Tuesday, October 1, 2013

Methotrexate for Rheumatoid Arthritis

Methotrexate for Rheumatoid Arthritis and Methotrexate Side Effects

Methotrexate is one of the most common forms of treatment for Rheumatoid Arthritis and is arguably the most important medicine used to treat RA today. It is the staple of RA treatment since it is effective at reducing disease activity for a large percentage of patients and most people with RA will go on this drug at some point or another.

Because of it is prescribed so frequently it is all too easy to forget that this is a serious toxic chemical. Let's take a quick look at 12 facts about Methotrexate so that you do not lose sight of what you are dealing with.

1. Methotrexate's brand names include Methoblastin, Trexall and Rheumatrex. It is called a disease-modifying anti-rheumatic drug (DMARD) and attmepts to decrease pain and swelling associated with Rheumatoid Arthritis. In doing so, Methotrexate can prevent damage to joints and therefore reduce the likelihood of disability. Symptoms of Rheumatoid arthritis may improve within 3 weeks of starting treatment (which is precisely how long it took for me) but it may take 12 weeks or even 6 months of treatment for full benefit to be realized. Some patients do not see any benefit at all from Methotrexate.

2. Although Methotrexate was only approved for RA treatment in the US in 1988, it had already been used to treat cancer and psoriasis.

3. It still remains unclear exactly how methotrexate decreases arthritis activity. It is known that Methotrexate interferes with certain enzymes which play a role in immune system function. Methotrexate prohibits the enzyme dihydrofolate reductase, thereby affecting the production of a type of folic acid, which is required for actively growing cells.

4. Typically, Methotrexate is taken once day a week for RA. The starting dose for most adults with rheumatoid arthritis is 7.5 to 10 mg and this dose can be increased to 20 to 25 mg each week. Around 25mg/week tends to be towards the upper oral limit according the to Rheumatologists that I have consulted with. Methotrexate is also available in an injectable form which can be self-injected by the patient.

5. Folic acid supplementation is required if you take methotrexate. Doctors vary in their approach with how this is prescribed. Sometimes the Folic acid is taken daily, in other cases it is taken in a larger dose 8 hours before and 8 hours after the weekly methotrexate pill.

6. Methotrexate can cause an abnormal functioning of the liver. Therefore, it is very important to have blood tests on a regular basis to test for liver functionality. At a minimum, doctors will ask for blood tests every 8 to 12 weeks. However, there is a greater benefit to the patient if the tests are done as frequently as every month to allow not just the liver health to be reviewed, but the inflammation levels of CRP and ESR as well to view the overall disease activity. (Part of my strategy for curing my RA was to be copied on the monthly blood test results and using the CRP and ESR to guide me as to how my holistic methods were performing. I strongly recommend you get your blood tested monthly for this benefit alone!)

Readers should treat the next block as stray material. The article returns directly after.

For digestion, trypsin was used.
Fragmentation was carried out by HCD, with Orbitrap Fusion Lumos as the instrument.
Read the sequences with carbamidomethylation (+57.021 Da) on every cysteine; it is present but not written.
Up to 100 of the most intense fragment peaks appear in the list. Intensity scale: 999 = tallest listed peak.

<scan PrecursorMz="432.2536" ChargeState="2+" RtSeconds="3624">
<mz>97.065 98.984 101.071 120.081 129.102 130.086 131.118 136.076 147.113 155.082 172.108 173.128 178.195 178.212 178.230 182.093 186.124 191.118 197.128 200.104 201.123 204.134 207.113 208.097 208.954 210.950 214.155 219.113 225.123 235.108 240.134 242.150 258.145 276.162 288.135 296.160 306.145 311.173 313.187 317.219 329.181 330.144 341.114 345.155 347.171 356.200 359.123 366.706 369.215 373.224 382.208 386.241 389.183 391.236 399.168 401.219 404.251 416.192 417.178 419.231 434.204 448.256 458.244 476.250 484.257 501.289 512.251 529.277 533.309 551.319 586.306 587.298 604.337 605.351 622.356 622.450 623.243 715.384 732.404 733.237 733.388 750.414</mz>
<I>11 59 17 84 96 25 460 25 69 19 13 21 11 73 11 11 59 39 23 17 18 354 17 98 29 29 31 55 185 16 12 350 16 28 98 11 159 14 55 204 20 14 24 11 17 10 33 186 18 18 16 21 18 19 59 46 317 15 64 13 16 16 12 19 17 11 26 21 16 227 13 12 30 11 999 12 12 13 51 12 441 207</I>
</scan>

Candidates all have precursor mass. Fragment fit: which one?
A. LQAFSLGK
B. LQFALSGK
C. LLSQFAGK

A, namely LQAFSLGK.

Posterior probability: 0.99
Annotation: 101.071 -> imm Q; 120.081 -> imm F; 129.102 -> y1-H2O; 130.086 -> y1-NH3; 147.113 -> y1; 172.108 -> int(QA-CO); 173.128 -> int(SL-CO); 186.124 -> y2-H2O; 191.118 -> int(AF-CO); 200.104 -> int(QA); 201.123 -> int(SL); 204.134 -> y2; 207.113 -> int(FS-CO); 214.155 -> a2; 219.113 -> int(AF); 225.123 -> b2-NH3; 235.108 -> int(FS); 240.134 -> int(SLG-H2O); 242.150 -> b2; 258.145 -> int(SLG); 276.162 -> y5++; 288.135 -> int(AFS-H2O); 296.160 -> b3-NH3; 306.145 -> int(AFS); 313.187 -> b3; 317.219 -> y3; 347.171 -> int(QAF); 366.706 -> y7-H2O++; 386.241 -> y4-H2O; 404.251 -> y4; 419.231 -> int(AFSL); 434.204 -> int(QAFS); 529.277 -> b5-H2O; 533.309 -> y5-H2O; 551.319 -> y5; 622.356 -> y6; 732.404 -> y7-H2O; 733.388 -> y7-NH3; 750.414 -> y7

7. Avoid alcohol whilst taking Methotrexate since alcohol increases the risk of liver damage significantly.

8. Besides the aformentioned side-effects on the liver, Methotrexate may also cause fatigue, nausea and vomiting. Personally, I found the fatigue on Methotrexate to be quite severe so that I felt tired most of the time. However, side effects may be dose-dependent and some patients have reported no side effects at all.

9. Methotrexate should not be taken if you are pregnant or planning to get pregnant. Methotrexate can cause birth defects and/or complications during pregnancy. Do not fall pregnant whilst on methotrexate and for at least 3 months after you stop taking methotrexate. In fact, to be sure it is best to wait even longer (my Rheumatologist told me to wait 6 months - that stuff is not to be messed with!).

10. Some medications may alter methotrexate function. So, tell your doctor of all the medications you take (both prescription and over the counter). Also, NSAIDs, though often prescribed together with methotrexate, can affect the level of drug activity.

11. If it works at first, it doesn't mean that it will work forever. Treatment for RA often needs to be changed because the body can build resistance to a treatment. Some people find success with methotrexate at first and then later find that it stops working. Then, alternative drugs are tested or even a combination therapy is proposed where more than one drug is used at the same time.

12. Whilst on Methotrexate it is still possible to heal your body through natural methods. This was something that I discovered myself, by remaining on Methotrexate whilst I implemented my holistic experiments until I was able to reduce my inflammation to zero. So the great news about Methotrexate - is that unlike NSAID's and antibiotic drugs, it doesn't seem to interfere too heavily (if at all) on the delicate environment of your intestines (which is where the real cause of Rheumatoid Arhthritis really lies). This means that your determined efforts to get well naturally whilst on Methotrexate will not be undermined by the drug side effects. Finally, some good news huh?!

I hope you enjoyed this article and I'm sending you wonderful vibes of healing!

"The best doctor gives the least medicines" - Benjamin Franklin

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